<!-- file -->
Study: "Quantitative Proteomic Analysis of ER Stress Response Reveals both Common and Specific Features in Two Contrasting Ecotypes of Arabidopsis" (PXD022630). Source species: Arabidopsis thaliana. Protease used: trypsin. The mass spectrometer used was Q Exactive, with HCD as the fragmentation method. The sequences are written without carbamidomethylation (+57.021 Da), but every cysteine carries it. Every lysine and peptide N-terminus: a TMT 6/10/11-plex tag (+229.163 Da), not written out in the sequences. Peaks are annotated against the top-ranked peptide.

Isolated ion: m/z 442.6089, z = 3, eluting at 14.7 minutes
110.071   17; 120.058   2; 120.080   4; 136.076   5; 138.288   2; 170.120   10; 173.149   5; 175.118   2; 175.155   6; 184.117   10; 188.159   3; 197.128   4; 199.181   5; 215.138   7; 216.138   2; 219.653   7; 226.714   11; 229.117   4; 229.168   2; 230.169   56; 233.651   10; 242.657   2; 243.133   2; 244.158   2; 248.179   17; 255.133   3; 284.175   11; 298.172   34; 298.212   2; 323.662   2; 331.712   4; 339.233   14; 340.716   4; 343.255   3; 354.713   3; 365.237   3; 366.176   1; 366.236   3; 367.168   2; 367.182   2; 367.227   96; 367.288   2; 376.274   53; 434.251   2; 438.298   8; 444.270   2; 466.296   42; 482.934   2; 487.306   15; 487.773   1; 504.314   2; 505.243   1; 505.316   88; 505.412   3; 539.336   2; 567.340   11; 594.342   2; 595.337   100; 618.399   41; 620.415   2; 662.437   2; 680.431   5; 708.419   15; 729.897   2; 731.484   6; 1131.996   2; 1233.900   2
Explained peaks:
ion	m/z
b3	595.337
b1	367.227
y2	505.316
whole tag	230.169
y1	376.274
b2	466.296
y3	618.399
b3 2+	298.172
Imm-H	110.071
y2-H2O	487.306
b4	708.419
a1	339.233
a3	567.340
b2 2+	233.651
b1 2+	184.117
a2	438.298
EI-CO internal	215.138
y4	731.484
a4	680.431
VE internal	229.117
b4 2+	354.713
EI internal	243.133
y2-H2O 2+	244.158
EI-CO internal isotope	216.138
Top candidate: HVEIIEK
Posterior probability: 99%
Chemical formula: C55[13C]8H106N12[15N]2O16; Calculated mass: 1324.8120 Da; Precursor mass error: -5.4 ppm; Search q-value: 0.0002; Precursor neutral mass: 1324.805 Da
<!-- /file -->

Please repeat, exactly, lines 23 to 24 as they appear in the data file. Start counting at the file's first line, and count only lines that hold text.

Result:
y4	731.484
a4	680.431